Cisco this week launched its much-anticipated Unified Computer System (UCS) which the networking giant says opens a new category in data center systems that combines computing, network, storage access and virtualization technologies onto a single platform. At the heart of the architecture is BMC, which is providing the network management element to this incredibly complex system.
In an InternetNews.com article, BMC described itself as being the iTunes to Cisco’s iPhone, or the UCS device. “We personalize the servers, give it life, personalize what is running on these servers and with a click of a button, they can reprovision their hardware for what they need,” Kia Behnia, BMC CTO, told InternetNews.com.
Cisco says its Cisco UCS Manager offers a deep integration with BMC BladeLogic Service Automation and BMC Atrium Configuration Management Database to allow customers to define configured, customized service profiles with provisioned application environments.
One of the key criticisms against UCS is that it appears to be proprietary. For example, Cisco chose to develop its own blade servers and no third-party blade server will work in Cisco’s UCS.
By association, BMC could too appear proprietary. BMC’s tight integration in UCS has led pundits to speculate on whether it will soon be acquired by Cisco. Also, its close ties with Cisco’s blade server could make CA – out of the legendary Big 4 network management vendors – the single choice for customers looking to invest in platform-agnostic management software, predicts Network World’s network management expert Denise Dubie.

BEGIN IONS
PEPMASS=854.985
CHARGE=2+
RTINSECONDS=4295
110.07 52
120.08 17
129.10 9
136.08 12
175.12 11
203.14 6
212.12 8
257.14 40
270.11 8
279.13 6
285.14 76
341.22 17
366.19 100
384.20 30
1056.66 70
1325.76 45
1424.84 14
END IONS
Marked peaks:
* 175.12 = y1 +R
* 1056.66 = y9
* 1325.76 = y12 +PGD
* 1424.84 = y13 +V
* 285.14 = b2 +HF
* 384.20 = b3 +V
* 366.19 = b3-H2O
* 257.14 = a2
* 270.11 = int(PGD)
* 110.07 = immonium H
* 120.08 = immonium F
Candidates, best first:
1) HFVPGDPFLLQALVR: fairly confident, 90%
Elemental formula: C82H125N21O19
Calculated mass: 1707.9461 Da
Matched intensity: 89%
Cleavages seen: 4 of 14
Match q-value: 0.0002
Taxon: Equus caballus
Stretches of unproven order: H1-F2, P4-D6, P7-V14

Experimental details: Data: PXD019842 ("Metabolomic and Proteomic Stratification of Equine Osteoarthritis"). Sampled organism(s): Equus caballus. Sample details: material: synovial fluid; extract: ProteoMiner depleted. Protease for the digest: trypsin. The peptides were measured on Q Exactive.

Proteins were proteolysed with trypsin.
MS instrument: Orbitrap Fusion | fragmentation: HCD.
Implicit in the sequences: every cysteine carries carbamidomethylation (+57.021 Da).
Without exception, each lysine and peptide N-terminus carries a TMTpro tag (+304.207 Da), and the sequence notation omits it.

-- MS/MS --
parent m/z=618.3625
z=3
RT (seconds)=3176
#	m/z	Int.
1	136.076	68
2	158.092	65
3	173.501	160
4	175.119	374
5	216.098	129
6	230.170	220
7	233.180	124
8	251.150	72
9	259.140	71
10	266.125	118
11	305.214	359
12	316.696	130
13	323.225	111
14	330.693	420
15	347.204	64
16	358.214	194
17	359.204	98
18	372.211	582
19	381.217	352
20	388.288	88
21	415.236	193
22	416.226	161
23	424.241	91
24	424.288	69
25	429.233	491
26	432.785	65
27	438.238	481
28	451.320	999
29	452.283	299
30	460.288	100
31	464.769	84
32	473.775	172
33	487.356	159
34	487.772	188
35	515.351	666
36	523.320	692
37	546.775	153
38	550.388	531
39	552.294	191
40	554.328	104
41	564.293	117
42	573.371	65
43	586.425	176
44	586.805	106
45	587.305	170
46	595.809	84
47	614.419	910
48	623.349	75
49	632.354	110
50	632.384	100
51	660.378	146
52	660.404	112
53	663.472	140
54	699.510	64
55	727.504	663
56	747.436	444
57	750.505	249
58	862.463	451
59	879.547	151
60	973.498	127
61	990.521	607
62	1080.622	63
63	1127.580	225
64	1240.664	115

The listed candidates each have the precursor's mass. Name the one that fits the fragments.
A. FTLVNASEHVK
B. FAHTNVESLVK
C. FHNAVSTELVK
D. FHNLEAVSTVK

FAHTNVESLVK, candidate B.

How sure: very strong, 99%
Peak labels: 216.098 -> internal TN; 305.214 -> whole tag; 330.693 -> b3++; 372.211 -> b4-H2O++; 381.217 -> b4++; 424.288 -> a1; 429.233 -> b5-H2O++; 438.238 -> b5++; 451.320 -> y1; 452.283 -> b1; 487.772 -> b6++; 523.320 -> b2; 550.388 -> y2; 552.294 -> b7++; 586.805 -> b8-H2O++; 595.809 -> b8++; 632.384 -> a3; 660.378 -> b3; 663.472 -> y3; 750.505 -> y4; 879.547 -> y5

Michael Patterson, Scrutinizer product manager says: “Plixer believes that hardware vendors such as Cisco, HP, Force10, etc., tend to focus more on the element configuration aspects of network management. Things like configuring access lists, backing up configurations, setting up QoS, etc., tend to involve the proprietary features of the hardware. We focus on what is standards based across all vendors such as displaying SNMP, Cisco NetFlow and sFlow information. We build network maps and provide custom reports across different hardware vendors. So far, Cisco hasn’t shown much interest in this area.”
Cisco acknowledges that its use of open standard in management could be better. That’s the goal of Jesper Andersen, former senior vice president of application development at Oracle and now Cisco’s senior vice president of network management. In an interview with InternetNews.com, Andersen said he would be looking at improving re-use and componentization of Cisco’s network management applications to be used across its product portfolio.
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